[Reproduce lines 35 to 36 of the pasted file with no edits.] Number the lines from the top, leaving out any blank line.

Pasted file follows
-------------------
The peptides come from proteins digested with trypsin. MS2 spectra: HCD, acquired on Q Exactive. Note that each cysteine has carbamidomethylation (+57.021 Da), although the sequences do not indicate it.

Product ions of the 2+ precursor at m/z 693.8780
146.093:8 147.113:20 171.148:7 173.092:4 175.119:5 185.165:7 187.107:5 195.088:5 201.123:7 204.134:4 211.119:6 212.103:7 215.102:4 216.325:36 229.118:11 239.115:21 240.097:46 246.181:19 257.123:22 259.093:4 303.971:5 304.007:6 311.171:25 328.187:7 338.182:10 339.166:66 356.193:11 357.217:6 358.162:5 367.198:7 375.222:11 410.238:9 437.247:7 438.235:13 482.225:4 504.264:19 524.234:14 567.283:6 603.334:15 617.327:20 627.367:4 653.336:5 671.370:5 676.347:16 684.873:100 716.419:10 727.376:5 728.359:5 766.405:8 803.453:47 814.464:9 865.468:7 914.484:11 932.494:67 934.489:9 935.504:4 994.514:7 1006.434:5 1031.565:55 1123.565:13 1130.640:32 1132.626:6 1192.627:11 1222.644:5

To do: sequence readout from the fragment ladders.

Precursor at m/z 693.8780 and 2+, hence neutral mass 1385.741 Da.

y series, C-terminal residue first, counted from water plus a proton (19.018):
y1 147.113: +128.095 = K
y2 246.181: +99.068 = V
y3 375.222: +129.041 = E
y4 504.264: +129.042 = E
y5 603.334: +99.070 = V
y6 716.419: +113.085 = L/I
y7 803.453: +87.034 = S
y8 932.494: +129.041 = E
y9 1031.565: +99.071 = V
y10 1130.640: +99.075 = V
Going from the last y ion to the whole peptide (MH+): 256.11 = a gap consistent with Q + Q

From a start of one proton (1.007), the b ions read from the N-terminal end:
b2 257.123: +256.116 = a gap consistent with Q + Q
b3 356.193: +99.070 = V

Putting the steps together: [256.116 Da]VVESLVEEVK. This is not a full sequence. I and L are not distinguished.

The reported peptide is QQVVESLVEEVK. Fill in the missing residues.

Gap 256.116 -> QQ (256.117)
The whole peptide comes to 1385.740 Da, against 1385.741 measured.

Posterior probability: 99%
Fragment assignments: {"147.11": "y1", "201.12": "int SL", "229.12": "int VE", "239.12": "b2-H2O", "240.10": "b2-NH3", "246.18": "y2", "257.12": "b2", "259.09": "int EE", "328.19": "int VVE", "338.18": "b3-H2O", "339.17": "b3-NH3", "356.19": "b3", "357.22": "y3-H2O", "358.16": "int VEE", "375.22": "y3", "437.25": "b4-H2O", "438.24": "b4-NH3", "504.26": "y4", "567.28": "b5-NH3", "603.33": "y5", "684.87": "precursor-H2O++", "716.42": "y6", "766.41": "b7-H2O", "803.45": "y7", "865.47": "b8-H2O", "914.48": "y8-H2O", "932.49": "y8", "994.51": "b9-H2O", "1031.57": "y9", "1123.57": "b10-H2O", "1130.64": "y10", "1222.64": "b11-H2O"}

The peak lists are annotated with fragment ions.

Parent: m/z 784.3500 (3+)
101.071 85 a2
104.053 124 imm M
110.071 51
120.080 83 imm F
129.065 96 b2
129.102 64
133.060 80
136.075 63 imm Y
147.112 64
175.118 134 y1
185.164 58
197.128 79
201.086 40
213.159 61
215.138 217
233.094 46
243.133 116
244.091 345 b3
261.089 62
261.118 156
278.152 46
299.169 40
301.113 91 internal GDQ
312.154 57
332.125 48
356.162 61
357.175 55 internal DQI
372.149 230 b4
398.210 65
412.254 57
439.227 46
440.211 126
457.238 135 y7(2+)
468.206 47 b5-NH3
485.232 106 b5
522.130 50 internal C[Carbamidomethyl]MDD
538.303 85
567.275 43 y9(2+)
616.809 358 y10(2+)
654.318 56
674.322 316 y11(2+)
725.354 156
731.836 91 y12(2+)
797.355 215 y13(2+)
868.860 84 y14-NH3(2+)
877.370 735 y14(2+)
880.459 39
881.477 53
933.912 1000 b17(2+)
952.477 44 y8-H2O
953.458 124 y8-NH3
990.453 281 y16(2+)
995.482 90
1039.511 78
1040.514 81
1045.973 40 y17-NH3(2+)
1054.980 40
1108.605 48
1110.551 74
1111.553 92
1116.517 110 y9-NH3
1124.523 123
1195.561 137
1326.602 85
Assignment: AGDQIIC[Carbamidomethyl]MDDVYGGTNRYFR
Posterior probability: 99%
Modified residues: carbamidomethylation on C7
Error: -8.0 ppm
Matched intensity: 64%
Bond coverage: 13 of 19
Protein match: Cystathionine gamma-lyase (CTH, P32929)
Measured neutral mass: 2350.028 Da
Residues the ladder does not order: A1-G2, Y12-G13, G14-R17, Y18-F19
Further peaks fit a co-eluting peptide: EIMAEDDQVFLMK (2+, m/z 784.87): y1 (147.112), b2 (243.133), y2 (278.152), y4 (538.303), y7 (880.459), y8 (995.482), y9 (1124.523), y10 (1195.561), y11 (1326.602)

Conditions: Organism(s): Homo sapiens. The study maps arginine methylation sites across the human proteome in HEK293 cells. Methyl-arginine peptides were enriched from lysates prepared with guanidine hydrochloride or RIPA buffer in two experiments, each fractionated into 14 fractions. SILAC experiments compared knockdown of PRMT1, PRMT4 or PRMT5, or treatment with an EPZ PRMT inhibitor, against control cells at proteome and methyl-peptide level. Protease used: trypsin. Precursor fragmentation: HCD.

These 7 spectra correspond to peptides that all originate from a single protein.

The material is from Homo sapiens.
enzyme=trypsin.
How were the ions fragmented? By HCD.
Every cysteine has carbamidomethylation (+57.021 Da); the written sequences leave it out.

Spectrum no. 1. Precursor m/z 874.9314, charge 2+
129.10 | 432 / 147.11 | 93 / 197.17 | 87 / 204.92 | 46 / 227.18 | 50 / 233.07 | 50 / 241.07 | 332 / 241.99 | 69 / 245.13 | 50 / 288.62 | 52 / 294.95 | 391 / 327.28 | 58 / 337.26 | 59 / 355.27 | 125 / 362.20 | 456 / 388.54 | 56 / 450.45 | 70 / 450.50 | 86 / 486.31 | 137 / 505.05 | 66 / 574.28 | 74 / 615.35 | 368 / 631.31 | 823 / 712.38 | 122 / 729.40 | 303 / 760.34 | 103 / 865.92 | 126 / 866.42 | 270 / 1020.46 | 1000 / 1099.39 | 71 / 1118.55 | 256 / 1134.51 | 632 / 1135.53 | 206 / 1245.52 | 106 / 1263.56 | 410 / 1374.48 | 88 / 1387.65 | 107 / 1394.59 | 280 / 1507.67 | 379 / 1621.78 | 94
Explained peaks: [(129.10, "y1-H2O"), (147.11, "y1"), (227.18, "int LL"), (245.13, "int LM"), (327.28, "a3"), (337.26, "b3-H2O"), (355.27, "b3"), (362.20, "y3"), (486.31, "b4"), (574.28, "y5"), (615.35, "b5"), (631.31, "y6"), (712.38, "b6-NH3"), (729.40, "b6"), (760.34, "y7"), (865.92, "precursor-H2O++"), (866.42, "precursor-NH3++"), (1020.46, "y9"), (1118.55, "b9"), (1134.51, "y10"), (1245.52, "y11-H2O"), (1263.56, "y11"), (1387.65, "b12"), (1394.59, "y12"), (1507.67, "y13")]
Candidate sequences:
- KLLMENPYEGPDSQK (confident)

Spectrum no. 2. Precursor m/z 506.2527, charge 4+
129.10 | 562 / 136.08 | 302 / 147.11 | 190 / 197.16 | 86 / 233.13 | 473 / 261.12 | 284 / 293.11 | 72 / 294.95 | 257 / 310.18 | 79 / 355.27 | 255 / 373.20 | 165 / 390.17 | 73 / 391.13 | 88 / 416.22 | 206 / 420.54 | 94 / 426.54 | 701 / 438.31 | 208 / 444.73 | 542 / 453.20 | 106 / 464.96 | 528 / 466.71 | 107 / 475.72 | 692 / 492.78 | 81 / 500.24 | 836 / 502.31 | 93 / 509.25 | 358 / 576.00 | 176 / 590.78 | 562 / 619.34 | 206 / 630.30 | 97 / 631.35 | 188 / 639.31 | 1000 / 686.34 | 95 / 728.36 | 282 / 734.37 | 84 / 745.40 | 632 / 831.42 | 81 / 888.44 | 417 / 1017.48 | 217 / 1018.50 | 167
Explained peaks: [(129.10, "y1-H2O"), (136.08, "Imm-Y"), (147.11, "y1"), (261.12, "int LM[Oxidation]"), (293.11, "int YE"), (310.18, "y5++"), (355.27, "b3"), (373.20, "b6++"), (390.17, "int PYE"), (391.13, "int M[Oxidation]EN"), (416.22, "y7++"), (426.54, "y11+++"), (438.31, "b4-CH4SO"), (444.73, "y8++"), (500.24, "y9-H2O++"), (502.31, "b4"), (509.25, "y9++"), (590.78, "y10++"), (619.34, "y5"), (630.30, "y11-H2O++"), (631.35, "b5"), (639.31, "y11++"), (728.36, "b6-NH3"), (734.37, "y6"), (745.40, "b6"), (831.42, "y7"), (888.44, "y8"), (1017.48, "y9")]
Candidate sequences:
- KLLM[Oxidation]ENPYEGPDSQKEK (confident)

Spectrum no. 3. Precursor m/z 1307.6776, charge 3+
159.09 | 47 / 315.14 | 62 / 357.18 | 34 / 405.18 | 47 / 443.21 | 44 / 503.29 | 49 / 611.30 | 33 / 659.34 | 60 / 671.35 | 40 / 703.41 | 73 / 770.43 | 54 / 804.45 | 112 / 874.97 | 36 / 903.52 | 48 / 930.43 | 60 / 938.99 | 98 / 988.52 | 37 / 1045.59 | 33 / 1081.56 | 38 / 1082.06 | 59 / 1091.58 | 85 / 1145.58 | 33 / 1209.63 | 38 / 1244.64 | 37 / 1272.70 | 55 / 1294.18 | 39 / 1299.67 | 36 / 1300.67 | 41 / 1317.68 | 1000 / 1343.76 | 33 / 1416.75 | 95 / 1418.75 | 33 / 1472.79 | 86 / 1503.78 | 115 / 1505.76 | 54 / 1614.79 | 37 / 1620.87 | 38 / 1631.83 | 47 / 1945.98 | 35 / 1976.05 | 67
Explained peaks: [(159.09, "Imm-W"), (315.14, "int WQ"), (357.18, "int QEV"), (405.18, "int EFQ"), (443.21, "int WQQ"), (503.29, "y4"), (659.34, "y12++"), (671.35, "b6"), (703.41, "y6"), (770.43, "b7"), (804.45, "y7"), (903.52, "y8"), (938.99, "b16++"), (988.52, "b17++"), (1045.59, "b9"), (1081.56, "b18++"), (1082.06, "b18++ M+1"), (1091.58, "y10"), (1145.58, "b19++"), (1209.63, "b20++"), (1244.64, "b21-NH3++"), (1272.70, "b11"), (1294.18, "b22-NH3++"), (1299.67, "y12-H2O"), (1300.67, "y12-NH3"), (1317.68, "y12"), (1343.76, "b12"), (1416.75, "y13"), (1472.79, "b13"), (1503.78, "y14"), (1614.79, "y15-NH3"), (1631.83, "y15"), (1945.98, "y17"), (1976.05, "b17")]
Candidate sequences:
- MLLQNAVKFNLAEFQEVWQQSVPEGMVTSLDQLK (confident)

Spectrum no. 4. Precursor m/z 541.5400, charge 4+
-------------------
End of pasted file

133.060 80
136.075 63 imm Y